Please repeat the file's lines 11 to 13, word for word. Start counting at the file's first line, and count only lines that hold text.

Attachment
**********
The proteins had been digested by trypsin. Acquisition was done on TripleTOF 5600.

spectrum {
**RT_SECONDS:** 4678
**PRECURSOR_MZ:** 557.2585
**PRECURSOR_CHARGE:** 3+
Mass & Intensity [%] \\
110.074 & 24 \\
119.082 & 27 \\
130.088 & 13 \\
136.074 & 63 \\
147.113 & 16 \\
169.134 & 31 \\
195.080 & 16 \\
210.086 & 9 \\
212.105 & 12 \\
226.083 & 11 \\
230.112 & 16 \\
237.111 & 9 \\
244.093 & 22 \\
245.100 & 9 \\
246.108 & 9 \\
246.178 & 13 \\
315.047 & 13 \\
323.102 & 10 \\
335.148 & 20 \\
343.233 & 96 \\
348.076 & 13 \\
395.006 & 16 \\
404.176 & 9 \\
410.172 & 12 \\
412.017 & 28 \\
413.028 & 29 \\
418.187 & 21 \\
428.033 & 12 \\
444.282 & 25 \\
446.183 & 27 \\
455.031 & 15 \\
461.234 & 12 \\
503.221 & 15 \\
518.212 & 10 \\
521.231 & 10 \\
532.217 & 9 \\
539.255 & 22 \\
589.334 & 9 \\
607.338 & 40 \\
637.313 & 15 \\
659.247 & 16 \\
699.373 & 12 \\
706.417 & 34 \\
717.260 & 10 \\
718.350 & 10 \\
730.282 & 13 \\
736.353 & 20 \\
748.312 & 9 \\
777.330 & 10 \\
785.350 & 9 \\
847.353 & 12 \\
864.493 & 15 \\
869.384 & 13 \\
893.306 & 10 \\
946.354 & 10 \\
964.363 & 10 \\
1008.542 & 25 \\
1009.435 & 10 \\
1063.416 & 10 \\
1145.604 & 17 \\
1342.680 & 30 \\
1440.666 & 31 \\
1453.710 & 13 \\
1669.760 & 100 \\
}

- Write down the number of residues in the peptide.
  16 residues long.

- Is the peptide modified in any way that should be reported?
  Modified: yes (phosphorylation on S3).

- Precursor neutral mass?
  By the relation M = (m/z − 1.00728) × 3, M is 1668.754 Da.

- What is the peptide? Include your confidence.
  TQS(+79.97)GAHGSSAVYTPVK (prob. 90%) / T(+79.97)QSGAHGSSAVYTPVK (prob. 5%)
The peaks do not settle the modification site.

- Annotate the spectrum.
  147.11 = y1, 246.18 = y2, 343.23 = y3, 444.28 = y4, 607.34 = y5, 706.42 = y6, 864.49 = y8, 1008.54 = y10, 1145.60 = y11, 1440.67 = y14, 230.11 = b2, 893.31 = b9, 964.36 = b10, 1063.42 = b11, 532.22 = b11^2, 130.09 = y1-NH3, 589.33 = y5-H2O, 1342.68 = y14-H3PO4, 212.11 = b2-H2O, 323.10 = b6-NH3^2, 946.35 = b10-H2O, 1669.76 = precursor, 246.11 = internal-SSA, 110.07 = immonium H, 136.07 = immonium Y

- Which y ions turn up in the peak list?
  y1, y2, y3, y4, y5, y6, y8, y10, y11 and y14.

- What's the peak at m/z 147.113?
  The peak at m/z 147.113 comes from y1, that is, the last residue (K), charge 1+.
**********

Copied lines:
147.113 & 16 \\
169.134 & 31 \\
195.080 & 16 \\